Let’s say we can get past the delays and extra work needed to debug React Native code, but there is one major issue that can’t be neglected. The Chrome debugger runs on a different JavaScript engine than the actual build engine. Running React Native code on Chrome uses Google’s V8 engine, while the app runtime uses JavascriptCore. This means that the Chrome debugger can and will sometimes compute different results than the actual build. There were many occasions where a bug would not reproduce in debug mode because of this. The solution? Debug via logs or sometimes even printing different information on UI in order to help uncover the root of the issue.

So in our opinion, even though XCode might also have some issues, it is still a more solid and reliable tool than the React Native Debug tools. Technology keeps moving towards faster and easier development so each development framework/language should have a strong IDE with integrated Debug tools that could speed things up.

  • Performance

The devices we used for running and developing the app were custom devices which are not found on the top/general market as Samsung, HTC etc. These devices are special devices for POS used in restaurants having Android 7.0.0 or 4.4 depending on its type.

On these devices, we encountered UI latency and slow responsiveness. I.e. when the user took an action the transition to the next screen was made very slow and took too much time. Another performance downfall was that by default, React Native re-renders the whole component trees. A solution would have been to specifically mention to only update the component in certain situations resulting in faster rendering and faster response of the device.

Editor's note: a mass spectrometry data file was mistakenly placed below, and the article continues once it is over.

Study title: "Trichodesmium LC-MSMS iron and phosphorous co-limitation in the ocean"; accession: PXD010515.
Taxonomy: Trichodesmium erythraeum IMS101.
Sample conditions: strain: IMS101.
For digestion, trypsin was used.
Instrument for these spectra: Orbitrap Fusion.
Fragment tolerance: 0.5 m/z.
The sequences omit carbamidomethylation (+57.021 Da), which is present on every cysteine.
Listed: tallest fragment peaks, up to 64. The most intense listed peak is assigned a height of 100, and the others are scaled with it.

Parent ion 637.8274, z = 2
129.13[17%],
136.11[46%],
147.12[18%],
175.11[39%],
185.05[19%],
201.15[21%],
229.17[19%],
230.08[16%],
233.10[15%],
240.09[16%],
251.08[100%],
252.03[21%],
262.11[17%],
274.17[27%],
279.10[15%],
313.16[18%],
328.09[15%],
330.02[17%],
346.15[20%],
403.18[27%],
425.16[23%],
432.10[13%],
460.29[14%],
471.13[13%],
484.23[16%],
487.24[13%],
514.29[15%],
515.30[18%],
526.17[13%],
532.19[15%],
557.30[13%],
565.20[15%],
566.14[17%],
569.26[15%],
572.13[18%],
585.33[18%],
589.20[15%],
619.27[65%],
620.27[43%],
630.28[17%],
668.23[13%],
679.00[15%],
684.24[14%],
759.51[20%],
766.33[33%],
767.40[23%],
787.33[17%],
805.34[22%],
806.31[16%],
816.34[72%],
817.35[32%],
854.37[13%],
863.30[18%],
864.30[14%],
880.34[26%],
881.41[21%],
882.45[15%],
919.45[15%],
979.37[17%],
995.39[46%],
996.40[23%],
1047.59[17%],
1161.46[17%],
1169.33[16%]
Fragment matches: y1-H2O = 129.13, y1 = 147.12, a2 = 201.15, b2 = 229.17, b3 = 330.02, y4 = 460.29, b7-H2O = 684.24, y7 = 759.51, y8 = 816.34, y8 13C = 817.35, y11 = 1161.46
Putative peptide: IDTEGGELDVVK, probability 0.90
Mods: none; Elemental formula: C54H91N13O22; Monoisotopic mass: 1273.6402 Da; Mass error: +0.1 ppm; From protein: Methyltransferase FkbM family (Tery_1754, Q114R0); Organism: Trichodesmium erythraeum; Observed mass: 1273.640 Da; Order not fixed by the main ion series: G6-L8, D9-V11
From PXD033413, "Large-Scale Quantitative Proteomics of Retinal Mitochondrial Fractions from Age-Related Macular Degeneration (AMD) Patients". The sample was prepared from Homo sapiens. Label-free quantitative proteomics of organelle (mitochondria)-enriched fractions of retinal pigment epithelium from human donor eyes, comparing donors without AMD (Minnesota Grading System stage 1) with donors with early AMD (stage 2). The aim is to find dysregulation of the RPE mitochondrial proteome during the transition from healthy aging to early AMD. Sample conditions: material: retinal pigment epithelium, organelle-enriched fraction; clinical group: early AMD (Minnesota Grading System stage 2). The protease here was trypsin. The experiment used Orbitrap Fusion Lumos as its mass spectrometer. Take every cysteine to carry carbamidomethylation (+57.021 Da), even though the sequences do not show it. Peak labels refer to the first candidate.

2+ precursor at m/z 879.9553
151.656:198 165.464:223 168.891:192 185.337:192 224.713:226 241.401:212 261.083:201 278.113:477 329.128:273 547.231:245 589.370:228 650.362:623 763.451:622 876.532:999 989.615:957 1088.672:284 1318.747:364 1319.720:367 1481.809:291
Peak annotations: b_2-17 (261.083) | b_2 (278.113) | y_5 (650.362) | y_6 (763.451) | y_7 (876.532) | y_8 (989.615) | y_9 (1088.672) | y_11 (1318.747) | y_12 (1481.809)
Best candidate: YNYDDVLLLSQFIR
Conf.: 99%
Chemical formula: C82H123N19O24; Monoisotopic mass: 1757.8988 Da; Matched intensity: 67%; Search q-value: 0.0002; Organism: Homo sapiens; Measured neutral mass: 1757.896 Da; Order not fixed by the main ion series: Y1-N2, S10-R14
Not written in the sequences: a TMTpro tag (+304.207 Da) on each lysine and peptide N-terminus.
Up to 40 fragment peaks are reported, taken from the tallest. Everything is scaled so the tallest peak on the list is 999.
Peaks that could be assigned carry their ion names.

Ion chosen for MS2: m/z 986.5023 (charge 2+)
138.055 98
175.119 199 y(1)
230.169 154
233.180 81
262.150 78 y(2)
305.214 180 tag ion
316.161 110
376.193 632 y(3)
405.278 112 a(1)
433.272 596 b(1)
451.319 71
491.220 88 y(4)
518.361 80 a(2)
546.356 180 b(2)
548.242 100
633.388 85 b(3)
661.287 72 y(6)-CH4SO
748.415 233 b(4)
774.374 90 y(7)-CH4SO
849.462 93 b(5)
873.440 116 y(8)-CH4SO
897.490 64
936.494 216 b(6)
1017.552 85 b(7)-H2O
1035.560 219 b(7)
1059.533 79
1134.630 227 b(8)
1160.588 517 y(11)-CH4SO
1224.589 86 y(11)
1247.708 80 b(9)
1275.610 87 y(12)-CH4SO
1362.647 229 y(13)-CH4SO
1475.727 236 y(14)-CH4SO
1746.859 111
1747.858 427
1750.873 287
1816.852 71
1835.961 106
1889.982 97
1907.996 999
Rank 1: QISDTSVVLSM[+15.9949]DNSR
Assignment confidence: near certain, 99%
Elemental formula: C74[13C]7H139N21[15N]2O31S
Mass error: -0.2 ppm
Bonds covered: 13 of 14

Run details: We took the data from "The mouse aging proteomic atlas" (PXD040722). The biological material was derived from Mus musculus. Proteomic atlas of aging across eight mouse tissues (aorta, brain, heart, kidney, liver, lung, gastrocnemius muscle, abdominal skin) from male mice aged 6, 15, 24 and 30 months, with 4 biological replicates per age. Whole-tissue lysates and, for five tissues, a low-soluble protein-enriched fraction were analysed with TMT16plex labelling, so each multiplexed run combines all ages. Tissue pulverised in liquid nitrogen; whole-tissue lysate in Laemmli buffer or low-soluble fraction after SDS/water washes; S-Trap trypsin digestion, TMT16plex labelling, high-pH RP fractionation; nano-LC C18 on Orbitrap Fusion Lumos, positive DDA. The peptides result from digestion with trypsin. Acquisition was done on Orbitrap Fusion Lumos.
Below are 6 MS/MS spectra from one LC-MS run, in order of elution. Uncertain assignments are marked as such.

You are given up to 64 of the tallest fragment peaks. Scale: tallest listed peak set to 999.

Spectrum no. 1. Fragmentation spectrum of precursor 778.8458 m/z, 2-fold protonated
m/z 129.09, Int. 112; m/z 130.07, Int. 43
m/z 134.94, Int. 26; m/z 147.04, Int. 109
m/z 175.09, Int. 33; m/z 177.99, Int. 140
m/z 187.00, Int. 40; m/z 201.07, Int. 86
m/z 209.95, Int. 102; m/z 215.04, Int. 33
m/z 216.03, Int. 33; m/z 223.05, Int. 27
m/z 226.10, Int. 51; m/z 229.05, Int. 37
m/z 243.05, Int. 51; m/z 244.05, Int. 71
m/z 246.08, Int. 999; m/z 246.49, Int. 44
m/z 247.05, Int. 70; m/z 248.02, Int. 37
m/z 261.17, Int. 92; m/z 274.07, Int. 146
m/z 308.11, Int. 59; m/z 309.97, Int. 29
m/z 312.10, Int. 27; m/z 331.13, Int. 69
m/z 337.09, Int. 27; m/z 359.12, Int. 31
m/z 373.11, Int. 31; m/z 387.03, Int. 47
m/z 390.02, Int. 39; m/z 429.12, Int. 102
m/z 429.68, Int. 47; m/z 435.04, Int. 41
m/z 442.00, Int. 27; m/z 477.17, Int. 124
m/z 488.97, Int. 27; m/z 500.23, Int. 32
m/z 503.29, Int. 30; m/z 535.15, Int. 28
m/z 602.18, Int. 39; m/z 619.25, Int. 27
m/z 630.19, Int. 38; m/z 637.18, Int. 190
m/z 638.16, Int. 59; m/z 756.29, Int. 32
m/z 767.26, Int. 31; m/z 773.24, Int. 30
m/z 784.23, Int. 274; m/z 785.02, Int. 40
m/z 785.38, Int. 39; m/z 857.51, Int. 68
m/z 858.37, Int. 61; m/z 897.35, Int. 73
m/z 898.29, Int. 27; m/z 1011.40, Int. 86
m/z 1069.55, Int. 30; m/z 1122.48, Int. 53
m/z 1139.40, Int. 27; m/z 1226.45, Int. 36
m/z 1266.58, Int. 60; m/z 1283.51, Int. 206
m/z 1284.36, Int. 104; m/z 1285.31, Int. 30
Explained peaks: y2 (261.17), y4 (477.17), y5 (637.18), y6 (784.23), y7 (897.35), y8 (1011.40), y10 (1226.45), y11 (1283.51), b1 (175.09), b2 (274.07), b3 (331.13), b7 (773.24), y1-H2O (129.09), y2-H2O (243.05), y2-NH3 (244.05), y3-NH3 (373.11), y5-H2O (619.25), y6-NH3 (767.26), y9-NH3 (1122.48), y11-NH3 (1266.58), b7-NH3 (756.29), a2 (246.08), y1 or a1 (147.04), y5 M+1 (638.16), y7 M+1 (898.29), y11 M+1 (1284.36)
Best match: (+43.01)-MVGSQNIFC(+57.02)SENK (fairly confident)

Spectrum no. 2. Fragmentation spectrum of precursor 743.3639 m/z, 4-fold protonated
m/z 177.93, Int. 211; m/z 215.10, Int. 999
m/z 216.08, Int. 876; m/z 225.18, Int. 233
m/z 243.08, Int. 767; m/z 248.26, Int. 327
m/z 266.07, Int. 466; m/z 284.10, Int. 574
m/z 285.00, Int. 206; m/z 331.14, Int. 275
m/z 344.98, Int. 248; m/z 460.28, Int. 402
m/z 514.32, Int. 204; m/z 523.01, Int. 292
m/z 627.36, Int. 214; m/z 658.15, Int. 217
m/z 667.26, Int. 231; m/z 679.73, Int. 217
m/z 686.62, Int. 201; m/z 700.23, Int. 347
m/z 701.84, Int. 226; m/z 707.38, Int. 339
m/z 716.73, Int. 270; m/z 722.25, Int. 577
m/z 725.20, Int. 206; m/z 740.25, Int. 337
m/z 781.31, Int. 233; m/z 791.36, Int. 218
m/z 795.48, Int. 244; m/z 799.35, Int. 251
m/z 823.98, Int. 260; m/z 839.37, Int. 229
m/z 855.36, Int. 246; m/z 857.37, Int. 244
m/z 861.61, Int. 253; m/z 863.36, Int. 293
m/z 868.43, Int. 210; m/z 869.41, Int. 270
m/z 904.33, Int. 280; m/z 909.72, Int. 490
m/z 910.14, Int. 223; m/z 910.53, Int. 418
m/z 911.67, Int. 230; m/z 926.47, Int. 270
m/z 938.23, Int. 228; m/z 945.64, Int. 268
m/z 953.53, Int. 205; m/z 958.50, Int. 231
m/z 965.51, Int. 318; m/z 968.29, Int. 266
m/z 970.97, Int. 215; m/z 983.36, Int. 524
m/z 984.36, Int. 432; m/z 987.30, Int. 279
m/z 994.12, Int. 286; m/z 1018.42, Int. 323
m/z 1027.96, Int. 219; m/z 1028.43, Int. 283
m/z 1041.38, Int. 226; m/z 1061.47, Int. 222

Other examples of performance downfalls, that we didn’t encounter but other developers are complaining of:

Conclusion

Our experience with React Native didn’t pass the point where to implement support for iOS platform too. This might be an interesting opportunity which will allow us to better compare the two platforms since we have more experience with iOS app development than with Android.

Another interesting thing to try would be to do some performance measurements (CPU, GPU, Memory) with both code bases, Objective C and React Native, and compare them.

At the end of our journey we would like to share a few pros and cons that we see with React Native:

  • Cross-platform which should reduce the development time and the team size; although statistics say than you cannot share more than 30% of the code
  • Hot reloading which allows you to inject new versions of the files while the app is running
  • Still lacks some components which you will have to build yourself, also things that are trivial in native may be difficult and take a lot of time to implement in React Native
  • Migrating native developers to React Native might be overwhelming for them

We also think that experienced mobile developers are best suited for writing seamless mobile applications in React Native, because they have a mobile-oriented thinking and can use their knowledge to write native modules. There are very few or maybe none complex applications that can be written without native code, especially if native features are used (sensors, camera, push notifications, etc).

As a conclusion, everyone should try cross-platform frameworks and make an opinion of their own. We don’t think that you should feel compelled to use React Native or Flutter if that doesn’t suit you.

Authors:
Diana Loredana Mihai, Denisa Patricia Moldovan, Rares Laurentiu Soponar, Iulia Carmen Dragan